Urban myths are those bizarre stories that people believe to be true, even though they aren't. A classic example of an urban myth is the belief that alligators live in the New York City sewer system. Alas, they don't. Recycling, like most things, has its share of urban myths.
Some of these are frivolous. One persistent idea is that pull tabs from aluminum cans have a special redemption value that can be used to buy time on dialysis machines or other medical equipment. In fact, they don't, much to the sorrow of people who have collected thousands of pull tabs believing they would be easing someone's pain.
Another myth insists that you can buy a thousand dollars worth of beer, sell the empty aluminum cans for $250 and have a better investment than if you had spent the same amount of money buying Enron stock. While it may be true that the cans are worth more than the stock, a thousand dollars of the cheapest beer on the market won't produce anything near $250 in aluminum cans. By my calculation, your investment would yield about $77 based on mid-January prices. And the beer would be awful.
But some urban myths have the power to harm recycling programs because they are misleading. Take, for example, the myth that “recycling doesn't cost anything.” I wish! Collecting and processing recyclables costs money, just like collecting and disposing of trash. A garbage truck can collect more material, at less cost, than a recycling truck because garbage can be compacted while recyclables can't. Recyclables also incur costs as they are processed for resale, while trash only requires a tipping fee for its disposal. True, recyclables can be sold to end markets while garbage can't. But until end market prices completely cover collection and processing costs, recycling won't be free.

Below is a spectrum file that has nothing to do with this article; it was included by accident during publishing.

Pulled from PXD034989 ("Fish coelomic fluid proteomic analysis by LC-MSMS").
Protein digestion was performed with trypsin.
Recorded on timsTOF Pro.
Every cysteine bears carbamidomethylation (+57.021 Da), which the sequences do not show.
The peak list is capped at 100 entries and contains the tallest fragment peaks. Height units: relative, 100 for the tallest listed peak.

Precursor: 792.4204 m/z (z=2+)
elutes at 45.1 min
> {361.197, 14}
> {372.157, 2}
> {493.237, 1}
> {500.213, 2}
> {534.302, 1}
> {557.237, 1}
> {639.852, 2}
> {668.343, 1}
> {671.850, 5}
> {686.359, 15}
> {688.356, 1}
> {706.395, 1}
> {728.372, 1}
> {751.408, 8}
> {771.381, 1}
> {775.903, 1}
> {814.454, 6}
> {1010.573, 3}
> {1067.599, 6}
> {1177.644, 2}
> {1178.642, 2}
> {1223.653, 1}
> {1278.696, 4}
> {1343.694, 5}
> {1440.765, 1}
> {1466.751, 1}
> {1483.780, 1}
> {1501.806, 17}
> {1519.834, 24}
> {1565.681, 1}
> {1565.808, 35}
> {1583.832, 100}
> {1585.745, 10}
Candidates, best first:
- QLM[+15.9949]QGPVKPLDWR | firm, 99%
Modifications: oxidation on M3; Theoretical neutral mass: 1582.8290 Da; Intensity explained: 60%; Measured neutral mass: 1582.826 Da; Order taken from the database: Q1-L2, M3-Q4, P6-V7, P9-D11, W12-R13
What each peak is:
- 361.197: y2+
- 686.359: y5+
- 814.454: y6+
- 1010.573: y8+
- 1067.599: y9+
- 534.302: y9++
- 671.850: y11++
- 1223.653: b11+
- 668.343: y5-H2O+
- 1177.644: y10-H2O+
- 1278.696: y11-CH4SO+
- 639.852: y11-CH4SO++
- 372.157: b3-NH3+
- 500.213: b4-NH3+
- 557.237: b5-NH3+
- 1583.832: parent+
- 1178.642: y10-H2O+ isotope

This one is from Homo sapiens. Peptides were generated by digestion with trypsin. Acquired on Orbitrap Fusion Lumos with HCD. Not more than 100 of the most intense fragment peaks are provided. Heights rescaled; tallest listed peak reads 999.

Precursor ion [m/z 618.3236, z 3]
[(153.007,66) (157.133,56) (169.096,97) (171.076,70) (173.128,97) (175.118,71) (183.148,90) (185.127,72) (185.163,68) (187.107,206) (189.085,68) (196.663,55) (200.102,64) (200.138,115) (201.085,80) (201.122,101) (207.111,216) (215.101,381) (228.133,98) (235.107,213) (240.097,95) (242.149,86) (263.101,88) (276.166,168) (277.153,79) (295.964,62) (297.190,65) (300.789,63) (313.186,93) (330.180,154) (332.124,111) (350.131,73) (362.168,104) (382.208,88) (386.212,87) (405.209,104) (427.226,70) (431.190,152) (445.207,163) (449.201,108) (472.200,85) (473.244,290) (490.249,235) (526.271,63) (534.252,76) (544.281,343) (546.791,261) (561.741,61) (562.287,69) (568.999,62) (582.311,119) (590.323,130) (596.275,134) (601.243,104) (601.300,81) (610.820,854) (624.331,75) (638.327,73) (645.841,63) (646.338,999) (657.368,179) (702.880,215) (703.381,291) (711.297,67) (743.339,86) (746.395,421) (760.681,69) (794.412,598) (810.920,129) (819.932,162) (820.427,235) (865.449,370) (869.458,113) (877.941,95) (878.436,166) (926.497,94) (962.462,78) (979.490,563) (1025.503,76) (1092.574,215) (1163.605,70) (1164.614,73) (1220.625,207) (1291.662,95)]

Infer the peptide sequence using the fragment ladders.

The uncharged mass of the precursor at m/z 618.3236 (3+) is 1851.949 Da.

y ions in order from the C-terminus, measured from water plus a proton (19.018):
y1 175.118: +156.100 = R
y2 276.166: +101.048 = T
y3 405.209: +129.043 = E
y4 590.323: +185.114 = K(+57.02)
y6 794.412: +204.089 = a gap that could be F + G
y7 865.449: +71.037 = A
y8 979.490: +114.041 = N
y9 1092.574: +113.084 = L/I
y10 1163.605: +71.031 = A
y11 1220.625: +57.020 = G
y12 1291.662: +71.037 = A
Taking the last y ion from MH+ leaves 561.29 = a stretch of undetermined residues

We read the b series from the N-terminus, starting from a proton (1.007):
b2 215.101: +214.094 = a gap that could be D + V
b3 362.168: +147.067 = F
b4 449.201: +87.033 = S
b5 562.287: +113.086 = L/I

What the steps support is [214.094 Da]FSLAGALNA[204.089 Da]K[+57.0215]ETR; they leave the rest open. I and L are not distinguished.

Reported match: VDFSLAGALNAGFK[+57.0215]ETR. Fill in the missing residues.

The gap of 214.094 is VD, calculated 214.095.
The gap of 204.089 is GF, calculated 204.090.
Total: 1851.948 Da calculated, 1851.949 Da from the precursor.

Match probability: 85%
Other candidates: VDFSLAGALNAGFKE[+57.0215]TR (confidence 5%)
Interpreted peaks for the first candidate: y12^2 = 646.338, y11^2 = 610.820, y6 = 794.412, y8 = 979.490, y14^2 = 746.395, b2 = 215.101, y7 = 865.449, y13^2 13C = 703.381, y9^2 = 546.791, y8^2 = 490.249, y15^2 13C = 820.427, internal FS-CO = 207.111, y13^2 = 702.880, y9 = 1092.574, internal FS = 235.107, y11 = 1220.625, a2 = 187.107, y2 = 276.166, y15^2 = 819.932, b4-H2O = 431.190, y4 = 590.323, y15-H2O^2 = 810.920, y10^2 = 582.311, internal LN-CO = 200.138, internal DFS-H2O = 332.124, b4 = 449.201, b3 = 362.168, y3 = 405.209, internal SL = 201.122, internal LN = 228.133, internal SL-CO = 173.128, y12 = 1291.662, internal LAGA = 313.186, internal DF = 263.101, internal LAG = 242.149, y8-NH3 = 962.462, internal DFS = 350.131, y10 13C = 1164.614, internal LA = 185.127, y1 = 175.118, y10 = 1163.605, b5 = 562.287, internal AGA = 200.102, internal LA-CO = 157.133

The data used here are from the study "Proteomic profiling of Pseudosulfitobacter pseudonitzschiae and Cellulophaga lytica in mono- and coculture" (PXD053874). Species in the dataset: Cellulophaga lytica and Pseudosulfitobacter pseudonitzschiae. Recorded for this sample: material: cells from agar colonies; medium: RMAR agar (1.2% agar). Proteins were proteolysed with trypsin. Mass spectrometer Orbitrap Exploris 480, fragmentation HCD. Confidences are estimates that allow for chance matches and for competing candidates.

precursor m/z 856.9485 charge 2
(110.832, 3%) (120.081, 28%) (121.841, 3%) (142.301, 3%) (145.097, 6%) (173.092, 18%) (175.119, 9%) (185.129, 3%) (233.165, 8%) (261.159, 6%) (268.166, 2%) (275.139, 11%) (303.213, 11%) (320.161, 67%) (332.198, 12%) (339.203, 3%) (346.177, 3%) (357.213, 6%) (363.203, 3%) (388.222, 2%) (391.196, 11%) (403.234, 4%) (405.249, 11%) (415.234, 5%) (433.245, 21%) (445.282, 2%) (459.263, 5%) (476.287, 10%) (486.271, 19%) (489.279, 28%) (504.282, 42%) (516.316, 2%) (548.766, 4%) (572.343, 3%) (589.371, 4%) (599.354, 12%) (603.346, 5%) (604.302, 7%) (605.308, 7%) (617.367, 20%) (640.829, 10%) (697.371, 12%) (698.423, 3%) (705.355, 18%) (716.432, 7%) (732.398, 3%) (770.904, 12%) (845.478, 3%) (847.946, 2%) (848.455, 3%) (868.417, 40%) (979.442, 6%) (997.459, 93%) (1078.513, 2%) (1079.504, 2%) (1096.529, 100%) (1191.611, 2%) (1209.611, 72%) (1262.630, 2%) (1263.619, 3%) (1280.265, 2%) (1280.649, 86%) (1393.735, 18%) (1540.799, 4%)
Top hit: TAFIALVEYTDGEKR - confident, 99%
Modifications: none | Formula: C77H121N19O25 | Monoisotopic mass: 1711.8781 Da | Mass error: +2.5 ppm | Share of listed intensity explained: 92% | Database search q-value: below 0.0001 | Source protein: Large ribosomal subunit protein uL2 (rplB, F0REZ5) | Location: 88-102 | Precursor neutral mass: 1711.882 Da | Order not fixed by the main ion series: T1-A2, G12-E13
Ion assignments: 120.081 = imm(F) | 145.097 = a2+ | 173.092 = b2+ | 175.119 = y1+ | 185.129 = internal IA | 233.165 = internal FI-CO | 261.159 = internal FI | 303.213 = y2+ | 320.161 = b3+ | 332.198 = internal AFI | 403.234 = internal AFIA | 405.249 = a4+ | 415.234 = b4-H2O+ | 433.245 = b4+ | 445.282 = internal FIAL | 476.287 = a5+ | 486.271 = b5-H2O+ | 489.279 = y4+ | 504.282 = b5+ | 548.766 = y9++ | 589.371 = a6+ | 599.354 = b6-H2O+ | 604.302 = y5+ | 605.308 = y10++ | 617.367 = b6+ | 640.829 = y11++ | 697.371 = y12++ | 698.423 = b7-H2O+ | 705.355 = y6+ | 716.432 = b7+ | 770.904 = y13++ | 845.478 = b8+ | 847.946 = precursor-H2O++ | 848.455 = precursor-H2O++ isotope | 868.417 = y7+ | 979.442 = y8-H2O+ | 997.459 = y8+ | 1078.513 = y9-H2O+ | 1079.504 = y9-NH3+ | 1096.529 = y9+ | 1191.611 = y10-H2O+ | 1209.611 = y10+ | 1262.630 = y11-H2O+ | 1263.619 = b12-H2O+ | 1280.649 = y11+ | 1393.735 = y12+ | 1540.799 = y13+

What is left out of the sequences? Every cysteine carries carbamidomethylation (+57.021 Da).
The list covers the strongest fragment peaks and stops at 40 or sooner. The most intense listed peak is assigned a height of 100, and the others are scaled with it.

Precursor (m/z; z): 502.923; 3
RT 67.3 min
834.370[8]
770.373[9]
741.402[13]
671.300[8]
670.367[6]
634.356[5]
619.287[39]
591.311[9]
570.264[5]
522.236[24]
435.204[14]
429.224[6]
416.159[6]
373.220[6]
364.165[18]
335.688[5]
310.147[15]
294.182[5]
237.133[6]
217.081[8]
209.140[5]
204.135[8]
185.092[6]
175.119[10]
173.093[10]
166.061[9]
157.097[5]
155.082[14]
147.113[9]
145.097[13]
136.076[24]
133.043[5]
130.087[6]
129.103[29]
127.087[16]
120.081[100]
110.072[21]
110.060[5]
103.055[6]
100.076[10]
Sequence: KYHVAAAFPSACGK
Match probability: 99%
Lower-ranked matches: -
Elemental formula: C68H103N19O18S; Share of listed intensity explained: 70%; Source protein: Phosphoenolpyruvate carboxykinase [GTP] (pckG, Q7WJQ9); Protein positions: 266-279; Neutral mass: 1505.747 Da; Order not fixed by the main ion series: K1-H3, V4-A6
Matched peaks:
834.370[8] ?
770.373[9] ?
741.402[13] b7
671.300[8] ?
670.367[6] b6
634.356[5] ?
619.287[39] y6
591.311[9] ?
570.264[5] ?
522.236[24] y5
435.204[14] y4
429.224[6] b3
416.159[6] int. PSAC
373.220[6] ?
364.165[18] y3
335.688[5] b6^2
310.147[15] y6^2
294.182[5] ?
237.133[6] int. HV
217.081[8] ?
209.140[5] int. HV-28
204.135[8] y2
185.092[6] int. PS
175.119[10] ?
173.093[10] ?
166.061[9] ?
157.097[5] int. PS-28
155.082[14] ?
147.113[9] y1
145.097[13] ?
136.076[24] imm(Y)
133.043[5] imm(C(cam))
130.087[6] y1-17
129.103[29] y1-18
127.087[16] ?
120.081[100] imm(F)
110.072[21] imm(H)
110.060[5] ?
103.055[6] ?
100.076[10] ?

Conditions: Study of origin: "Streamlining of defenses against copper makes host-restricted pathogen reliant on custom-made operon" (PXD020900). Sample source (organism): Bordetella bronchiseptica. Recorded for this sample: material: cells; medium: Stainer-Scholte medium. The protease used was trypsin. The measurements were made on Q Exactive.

Another myth is that “recycled products are inferior to new products.” In fact, most products made from recyclables can't be distinguished from products that aren't. Products that are made from used aluminum, steel, glass, plastic or paper must meet the same manufacturing specifications as they did when they were made from virgin raw materials. When it comes to quality, recycled products are as good as new!
However, it is true that secondary markets don't pay as well when recyclables aren't made into the same product as before. For instance, old newspapers are less valuable when they are made into paperboard instead of new newsprint.
The most persistent myth holds that “recycling is bad for the environment because it creates pollution.” Like many urban myths, this one has a grain of truth. Recycling is an industrial process. Like all industrial processes, it has an environmental impact. However, life cycle studies show that recycling usually has less impact on the environment and requires less energy than making products out of virgin materials. This is because the environmental and energy impact of extracting virgin materials from the soil or from forests, transforming them into raw materials and then turning them into an end product is greater than the environmental and energy impact of collecting those products, processing them and using them as raw materials to make new products.
So just remember, when it comes to recycling, if it sounds too good (or too bad) to be true, it probably isn't!
Opinions in this column do not necessarily reflect the National Solid Wastes Management Association or the Environmental Industry Associations. E-mail the author at: email@example.com.
The columnist is state programs director for the Environmental Industry Associations, Washington, D.C.